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"It's not very spectacular," according to 77 year-old retired Reverend Edwin Muller, who will officiate the wedding. I think they're allowed basically just a witness each."Muller's been involved with the New York state corrections system for more than 50 years.He helps out with weddings when asked by inmates like Pérez, who participates in a prison support group he still oversees.Pérez's ceiling time will be a little different this Valentine's Day: He'll be staring up for the first time as a married man.Today, 23 year-old Brie Morris and Pérez will exchange vows in a small room just off the visitor space at the Eastern Correctional facility.The national nonprofit The Sentencing Project cites statistics that 60 percent of the more than 2 million inmates in the United States are ethnic minorities. And Muller says it makes sense that Pérez would be a good catch, despite his situation."I think someone like José, definitely, at a very young phase in life, has gone deep.Forty-three year old Chris (who declined to give his last name) is an ex-convict living in New York who was incarcerated for a total of 14-and-a-half years.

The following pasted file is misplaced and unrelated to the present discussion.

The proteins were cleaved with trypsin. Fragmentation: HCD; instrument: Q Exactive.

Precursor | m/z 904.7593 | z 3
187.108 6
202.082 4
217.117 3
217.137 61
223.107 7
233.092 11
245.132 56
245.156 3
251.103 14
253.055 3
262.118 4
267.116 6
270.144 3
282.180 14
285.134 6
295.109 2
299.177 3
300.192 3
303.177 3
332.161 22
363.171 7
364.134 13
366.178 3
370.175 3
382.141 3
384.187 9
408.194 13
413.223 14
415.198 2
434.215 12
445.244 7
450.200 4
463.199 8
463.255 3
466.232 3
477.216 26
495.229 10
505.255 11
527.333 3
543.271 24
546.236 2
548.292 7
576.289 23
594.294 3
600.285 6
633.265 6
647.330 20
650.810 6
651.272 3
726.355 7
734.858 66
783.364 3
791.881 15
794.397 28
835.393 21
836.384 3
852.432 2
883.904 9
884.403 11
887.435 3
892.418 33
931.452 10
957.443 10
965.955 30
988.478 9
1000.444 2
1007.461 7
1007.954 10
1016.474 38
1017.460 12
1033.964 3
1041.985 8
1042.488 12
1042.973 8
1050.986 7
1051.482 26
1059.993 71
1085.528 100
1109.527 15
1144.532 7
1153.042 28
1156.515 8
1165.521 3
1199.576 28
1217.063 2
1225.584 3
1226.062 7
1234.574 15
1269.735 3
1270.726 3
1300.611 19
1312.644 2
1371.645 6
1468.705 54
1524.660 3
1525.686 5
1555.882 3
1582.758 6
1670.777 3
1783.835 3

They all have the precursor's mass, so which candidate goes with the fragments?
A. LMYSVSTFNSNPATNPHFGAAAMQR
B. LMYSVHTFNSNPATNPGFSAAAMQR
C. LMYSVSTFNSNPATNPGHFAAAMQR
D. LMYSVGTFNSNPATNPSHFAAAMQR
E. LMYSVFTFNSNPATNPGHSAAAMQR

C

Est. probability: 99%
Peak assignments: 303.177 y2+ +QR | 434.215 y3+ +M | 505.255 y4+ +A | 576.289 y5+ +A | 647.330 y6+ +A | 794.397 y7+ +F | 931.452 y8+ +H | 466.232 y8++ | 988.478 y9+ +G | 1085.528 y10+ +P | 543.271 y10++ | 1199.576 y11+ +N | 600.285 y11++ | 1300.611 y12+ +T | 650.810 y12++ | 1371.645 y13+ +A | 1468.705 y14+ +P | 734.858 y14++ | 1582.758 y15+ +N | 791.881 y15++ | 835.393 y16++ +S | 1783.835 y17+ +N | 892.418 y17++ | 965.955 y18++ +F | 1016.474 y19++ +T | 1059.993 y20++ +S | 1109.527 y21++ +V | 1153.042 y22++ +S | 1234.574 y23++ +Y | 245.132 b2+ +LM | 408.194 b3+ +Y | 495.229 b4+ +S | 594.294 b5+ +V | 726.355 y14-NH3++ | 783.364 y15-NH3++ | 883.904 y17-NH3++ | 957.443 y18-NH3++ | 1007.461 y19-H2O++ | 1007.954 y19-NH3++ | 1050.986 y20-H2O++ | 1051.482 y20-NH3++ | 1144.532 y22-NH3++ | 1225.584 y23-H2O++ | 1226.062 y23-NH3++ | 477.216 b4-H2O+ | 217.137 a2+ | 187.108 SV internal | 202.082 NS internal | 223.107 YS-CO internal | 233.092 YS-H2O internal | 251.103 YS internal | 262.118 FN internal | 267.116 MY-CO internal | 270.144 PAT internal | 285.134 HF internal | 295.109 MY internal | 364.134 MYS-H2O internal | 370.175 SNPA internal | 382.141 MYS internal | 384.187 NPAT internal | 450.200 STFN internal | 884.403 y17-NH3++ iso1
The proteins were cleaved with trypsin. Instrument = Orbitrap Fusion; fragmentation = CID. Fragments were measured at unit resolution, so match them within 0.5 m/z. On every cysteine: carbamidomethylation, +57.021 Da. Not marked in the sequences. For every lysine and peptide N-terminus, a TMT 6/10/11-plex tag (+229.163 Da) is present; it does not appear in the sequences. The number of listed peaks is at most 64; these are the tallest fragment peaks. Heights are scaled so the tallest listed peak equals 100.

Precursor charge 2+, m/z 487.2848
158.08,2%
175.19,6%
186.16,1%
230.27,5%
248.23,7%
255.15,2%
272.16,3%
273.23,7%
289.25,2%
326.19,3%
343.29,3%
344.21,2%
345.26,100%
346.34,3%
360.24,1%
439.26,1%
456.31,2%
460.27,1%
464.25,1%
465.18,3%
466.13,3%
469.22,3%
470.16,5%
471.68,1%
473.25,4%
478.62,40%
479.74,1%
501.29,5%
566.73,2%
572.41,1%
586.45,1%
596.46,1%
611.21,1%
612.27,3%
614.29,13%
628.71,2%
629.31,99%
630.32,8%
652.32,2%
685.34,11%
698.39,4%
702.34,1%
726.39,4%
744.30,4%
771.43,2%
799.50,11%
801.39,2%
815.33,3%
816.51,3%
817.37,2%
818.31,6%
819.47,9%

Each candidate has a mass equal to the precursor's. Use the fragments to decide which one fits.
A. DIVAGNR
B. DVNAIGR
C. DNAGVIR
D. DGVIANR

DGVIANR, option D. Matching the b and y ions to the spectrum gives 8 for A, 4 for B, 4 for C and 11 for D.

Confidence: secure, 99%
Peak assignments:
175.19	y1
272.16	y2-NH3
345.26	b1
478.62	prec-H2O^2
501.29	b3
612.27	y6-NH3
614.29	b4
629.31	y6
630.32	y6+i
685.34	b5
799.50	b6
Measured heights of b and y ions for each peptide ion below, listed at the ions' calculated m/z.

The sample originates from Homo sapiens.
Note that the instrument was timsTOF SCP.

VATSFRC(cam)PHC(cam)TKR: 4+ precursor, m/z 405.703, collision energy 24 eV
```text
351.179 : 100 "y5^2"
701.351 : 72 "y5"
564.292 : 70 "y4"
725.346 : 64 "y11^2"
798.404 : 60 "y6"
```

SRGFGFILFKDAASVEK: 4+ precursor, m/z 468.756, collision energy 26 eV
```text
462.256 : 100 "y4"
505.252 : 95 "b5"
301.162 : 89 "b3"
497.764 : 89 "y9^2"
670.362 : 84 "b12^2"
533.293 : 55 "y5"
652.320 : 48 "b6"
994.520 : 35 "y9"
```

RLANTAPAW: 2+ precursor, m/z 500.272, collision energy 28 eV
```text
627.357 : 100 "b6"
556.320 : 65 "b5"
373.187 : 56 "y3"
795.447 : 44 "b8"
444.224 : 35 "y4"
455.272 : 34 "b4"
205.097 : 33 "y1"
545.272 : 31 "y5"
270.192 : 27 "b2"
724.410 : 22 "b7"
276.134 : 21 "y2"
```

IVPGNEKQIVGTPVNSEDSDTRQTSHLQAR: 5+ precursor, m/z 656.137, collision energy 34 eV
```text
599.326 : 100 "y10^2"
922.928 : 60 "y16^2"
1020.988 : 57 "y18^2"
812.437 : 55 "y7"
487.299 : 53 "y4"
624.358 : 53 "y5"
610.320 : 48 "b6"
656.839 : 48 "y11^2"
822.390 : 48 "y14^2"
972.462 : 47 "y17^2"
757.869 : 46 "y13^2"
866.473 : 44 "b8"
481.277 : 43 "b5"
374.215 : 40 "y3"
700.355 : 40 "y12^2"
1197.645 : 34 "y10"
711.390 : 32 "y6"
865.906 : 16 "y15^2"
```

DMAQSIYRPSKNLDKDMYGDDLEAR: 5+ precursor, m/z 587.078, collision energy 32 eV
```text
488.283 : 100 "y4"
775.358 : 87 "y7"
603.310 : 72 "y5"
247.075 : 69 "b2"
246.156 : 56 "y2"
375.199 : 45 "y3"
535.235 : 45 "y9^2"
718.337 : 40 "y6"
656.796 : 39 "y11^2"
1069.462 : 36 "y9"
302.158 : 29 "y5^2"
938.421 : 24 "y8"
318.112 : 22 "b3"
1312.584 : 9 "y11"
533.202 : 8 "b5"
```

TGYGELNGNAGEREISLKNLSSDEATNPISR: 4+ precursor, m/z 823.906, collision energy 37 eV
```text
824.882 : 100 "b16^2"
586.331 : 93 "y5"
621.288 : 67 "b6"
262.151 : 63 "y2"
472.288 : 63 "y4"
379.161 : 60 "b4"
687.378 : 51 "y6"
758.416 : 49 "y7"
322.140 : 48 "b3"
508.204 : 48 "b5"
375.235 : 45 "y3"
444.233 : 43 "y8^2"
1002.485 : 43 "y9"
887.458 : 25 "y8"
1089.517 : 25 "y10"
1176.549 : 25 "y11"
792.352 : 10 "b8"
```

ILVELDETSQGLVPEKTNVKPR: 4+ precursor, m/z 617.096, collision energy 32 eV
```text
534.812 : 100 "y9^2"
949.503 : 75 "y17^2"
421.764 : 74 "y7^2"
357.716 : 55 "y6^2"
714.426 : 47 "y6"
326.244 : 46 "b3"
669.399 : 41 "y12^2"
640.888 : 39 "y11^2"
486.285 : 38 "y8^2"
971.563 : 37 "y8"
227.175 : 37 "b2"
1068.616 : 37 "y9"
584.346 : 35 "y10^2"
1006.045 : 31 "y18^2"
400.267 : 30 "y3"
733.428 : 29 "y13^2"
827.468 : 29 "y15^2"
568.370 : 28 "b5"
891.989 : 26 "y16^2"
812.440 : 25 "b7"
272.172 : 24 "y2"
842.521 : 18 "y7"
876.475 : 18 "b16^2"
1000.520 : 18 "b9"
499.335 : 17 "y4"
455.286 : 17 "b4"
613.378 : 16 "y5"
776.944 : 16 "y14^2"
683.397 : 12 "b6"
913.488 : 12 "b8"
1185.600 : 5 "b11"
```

"The reason she was married to me was because she wanted to know where her husband was, Monday through Friday, until she was ready to see him every 31 days.
Or in some cases they remarry." Brie Morris and José Pérez originally met the more modern way, online, about three years ago, on the website prisontalk.com, a kind of digital forum between prisoners and the outside world.
Pérez says that virtual meeting developed into letter writing and a real connection.
One even started recently over disagreements about a German American political theorist.
"We were talking about Hannah Arendt, working out one day, and it was a very, very vicious, violent argument. We were just attacking each other on what it means to be a human being and stuff like that.
That doesn't work in the real world when you're out. Chris also admits one of the reasons he was eager to get married was to get access to the state of New York's Family Reunion Program, where loved ones can spend part of a weekend on prison grounds in a trailer.